Protect the Protest banner with Leidy from Colombia by Amnesty International

Protect the Protest in Iran, Sri Lanka and Russia

Executions Surge in Iran

Since the Woman Life Freedom uprising, Iranian authorities have doubled down on their brutal use of the death penalty as a tool of oppression to terrorize the public and tighten their grip on power.

In 2023, executions soared with over 853 people executed, a 48% increase from 2022 and the highest number for eight years. The spike in executions is largely attributed to the return of a lethal anti-narcotics policy since 2021. Authorities carried out over 481 drug-related executions in 2023, marking a ‎89% increase from 2022 and 264% increase from 2021. The use of the death penalty disproportionately impacted Iran’s oppressed Baluchi ethnic minority, who constitute only about 5% of Iran’s population, yet accounted for 20% of all executions.

States must act now to call on Iranian authorities immediately establish a moratorium on all executions pending full abolition of the death penalty.

Read the latest briefing on the death penalty in Iran.

Sign and share our petition calling for the international community to take action to Stop the Execution Spree in Iran.

Protest under attack in Sri Lanka

During 2022 and 2023, Sri Lankans took to the streets in Colombo and other cities across the country to call for accountability for the prolonged economic crisis, corruption and human rights violations, in large-scale protests and an occupy movement known as the Aragalaya.

Sri Lanka’s police assumed the protests would be unlawful and violent and that they would need to use force to repress them. The police failed to recognize that people have the right to peacefully protest, and that the authorities have a duty to facilitate and protect protests. Instead, they targeted, chased, and beat largely peaceful protesters. Amnesty International examined the use of force during 30 protests between March 2022 and June 2023, finding a pattern of unlawful use of tear gas and water cannon and the misuse of batons in over half of the events. These abuses have continued into 2024.

Read Amnesty’s latest research.

Sign and share our petition calling on authorities to End the crackdown on peaceful protest in Sri Lanka.

Repeal Anti-war censorship laws in Russia

In Russia, a single social media post can land you in prison.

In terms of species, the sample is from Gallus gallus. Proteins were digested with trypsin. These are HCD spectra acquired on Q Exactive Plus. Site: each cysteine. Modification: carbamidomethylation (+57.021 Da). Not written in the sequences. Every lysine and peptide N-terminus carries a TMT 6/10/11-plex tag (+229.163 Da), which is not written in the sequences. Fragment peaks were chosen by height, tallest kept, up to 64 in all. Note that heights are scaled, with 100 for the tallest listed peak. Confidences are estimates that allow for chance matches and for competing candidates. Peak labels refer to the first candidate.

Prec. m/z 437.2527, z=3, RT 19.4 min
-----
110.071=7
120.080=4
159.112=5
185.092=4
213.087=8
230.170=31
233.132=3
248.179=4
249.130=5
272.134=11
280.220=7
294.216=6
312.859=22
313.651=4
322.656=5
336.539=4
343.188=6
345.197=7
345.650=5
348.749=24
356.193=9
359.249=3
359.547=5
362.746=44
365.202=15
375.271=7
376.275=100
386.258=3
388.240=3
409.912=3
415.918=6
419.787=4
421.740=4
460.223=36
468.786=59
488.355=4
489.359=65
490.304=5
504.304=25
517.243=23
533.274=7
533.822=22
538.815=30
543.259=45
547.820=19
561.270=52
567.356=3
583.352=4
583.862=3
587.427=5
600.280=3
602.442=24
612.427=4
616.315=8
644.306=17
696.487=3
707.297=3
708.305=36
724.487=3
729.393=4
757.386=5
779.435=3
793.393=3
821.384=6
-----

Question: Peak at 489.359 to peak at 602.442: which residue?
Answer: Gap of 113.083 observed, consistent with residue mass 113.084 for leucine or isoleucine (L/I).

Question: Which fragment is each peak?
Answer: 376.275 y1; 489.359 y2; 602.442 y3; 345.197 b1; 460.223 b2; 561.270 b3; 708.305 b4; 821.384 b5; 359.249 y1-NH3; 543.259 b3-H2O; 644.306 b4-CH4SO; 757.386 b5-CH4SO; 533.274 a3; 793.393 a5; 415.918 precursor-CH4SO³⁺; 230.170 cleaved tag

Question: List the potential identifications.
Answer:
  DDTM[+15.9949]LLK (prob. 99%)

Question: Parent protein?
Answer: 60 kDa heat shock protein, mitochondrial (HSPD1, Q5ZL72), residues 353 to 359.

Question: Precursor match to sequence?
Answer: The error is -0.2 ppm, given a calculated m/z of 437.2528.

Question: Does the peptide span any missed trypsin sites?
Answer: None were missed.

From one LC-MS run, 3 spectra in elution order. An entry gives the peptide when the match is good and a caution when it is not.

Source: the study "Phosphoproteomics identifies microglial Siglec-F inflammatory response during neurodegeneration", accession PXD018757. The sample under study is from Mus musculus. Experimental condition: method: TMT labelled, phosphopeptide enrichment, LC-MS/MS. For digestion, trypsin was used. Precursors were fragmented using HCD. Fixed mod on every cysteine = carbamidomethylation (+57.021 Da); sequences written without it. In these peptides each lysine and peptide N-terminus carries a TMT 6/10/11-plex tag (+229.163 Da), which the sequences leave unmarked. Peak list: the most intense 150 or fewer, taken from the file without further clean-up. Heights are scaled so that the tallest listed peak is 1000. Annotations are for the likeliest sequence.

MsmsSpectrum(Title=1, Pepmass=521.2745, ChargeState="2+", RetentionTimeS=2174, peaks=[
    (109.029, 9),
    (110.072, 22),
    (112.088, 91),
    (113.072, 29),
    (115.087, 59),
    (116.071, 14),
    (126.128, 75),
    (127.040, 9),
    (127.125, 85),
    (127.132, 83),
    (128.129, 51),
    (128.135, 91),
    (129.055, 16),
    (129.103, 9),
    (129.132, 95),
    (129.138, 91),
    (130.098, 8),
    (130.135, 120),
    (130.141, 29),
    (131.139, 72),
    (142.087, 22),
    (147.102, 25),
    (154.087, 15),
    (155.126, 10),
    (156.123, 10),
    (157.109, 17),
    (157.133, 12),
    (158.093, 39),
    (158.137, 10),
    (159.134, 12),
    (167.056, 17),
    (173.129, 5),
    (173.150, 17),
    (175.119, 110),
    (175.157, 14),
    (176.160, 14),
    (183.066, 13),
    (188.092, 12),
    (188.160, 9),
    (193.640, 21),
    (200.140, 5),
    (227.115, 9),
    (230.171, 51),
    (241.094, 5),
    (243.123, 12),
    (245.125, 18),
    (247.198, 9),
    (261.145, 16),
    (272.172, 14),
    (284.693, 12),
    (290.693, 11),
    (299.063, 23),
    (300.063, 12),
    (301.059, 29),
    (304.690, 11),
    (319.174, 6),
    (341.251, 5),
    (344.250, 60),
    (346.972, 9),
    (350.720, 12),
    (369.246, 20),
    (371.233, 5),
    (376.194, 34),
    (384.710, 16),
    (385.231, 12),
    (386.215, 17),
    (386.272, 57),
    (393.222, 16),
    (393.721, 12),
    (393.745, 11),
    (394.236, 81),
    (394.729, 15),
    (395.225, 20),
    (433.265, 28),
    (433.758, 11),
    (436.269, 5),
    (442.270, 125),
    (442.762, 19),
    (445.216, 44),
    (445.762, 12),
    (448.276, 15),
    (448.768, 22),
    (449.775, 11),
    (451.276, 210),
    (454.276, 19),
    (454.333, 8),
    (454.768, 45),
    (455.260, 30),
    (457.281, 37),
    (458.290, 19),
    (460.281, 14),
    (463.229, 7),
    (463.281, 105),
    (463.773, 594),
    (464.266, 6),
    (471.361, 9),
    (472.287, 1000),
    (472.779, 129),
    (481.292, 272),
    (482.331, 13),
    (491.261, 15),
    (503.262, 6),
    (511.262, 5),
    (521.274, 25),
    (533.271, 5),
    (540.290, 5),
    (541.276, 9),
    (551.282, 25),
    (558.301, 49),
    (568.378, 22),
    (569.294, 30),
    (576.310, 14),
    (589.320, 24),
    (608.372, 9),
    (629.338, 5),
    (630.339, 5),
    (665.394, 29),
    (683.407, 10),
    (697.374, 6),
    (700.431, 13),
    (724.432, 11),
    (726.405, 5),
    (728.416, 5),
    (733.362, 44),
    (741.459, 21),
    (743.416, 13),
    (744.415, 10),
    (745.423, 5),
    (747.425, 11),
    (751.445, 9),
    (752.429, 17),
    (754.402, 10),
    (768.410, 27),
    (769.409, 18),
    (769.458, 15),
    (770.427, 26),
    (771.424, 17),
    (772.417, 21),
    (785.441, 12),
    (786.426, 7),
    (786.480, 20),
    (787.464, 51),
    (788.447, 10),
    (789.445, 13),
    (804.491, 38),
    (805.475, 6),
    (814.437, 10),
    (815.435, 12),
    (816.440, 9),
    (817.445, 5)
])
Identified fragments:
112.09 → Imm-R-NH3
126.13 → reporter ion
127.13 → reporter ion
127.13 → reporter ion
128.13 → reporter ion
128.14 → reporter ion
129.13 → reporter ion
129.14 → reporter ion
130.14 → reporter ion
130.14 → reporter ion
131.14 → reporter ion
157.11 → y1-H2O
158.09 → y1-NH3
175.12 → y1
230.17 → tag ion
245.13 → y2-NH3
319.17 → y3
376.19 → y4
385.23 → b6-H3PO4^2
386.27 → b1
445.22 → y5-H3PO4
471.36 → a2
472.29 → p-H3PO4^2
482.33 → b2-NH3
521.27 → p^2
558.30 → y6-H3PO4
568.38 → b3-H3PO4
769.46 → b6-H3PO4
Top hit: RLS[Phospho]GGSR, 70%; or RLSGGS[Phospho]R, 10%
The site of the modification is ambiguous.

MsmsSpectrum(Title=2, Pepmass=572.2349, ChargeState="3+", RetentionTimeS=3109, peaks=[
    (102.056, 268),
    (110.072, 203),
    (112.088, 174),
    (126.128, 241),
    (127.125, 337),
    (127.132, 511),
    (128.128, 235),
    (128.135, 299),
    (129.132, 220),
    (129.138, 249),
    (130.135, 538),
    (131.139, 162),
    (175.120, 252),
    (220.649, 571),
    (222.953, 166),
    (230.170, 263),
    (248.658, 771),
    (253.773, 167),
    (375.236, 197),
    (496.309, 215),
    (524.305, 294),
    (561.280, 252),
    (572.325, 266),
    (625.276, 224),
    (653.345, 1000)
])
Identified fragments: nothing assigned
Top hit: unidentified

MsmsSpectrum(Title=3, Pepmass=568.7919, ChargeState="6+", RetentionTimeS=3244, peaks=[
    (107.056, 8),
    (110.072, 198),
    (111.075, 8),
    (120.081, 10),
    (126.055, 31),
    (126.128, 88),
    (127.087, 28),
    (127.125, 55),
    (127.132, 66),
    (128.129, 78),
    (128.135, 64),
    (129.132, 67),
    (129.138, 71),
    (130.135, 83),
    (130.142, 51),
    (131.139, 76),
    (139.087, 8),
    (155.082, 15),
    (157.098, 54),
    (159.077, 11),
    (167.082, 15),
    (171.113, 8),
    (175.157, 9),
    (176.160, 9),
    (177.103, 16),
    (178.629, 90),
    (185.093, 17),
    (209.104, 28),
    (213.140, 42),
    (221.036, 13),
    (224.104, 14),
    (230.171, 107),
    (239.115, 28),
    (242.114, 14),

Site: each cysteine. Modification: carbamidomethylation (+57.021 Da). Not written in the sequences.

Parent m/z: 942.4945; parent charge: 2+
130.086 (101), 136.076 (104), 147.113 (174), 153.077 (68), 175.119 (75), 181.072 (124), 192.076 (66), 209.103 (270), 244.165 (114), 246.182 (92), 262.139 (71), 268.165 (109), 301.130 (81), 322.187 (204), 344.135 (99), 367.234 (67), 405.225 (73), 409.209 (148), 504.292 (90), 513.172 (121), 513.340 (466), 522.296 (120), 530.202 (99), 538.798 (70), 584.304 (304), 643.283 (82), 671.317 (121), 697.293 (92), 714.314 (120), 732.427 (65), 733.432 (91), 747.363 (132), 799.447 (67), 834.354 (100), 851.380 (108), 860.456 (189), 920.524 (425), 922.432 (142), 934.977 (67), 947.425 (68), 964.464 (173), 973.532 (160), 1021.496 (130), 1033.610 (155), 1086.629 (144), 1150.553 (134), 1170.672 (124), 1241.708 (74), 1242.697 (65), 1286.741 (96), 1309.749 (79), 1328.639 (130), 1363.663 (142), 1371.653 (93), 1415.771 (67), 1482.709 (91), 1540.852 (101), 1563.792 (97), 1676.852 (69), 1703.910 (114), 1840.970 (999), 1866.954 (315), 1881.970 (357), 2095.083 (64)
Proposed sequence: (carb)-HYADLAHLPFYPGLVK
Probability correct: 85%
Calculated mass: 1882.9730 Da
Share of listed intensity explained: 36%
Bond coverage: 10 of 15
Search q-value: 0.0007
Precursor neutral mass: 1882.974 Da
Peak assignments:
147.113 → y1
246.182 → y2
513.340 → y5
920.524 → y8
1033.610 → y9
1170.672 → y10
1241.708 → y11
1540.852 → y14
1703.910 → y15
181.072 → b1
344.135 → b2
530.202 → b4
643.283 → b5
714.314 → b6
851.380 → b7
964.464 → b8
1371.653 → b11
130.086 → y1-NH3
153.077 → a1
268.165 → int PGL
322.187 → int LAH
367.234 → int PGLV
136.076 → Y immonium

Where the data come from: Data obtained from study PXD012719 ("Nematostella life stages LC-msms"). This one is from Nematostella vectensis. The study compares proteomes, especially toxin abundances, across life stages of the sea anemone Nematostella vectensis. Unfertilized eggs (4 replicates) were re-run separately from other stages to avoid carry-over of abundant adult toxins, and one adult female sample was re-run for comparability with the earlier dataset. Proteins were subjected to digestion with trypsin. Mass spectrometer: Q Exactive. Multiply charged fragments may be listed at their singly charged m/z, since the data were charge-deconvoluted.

Within a week of the invasion of Ukraine in 2022, Russia introduced war censorship laws, making anti-war protests or sharing information about the invasion a serious offence. Since then, thousands of people have been detained, and many have been sentenced simply for speaking out.

  • Opposition municipal deputy Aleksei Gorinov denounced the so-called “special military operation in Ukraine” as a “war” and was sentenced to seven years.
  • Artist Alexandra Skochilenko received a seven-year sentence for swapping supermarket price tags for anti-war messages.
  • Journalist Maria Ponomarenko was sentenced to six years in a penal colony and a 5-year ban from journalism for posting on Telegram about the Mariupol theatre bombing.
  • Shopkeeper Dmitry Skurikhin was sentenced to 18 months for painting the front of his village store with anti-war messages and the names of Ukrainian cities attacked by the Russian army.

Russian authorities are determined to shut down dissent completely. In 2023, the number and length of sentences for anti-war posts on social media increased. In 2024, the parliament voted to confiscate the property of people charged under war censorship laws.

The rights to freedom of expression and peaceful assembly are non-negotiable. During 2024, we’ll be campaigning to repeal these oppressive laws and call for the release all those unjustly imprisoned for their peaceful protest.

Sign and share our online petition telling Russia that the Anti-war censorship laws must go!

Regulate the trade in policing equipment

“My eye is gone. I cannot change that.

 But the way these weapons are used?

That can be changed.”

In April 2021, Leidy Cadena Torres, then 22, was walking to a protest over tax reforms in the Colombian capital Bogota, when she was hit in the face by a rubber bullet fired from close range by a riot police officer. She lost an eye.

While so-called less lethal weapons, such as rubber bullets, tear gas and batons have been promoted as safer alternatives to firearms, these weapons are frequently used unlawfully to harass, intimidate and punish protestors – in some cases causing life-long injuries. This has to stop.

Amnesty International is campaigning for governments to act now and support a United Nations process to establish an international treaty to regulate the trade in policing equipment. As long as there are no effective global human rights-based controls in place, these horrific injuries will continue to happen, and more and more people will suffer lasting physical and psychological damage.

Read up on the Essential elements of the Torture-Free Trade Treaty.

Sign and share our petition calling for a Torture-free Trade Treaty.

Questions? Want to get more involved?

For more information, social media assets or to organize an event, please contact Hilary Homes, Crisis and Tactical Campaigner, at the national office:

Header image: Leidy from Colombia holds a rubber bullet similar to the one that caused her to lose an eye (photo by Amnesty International)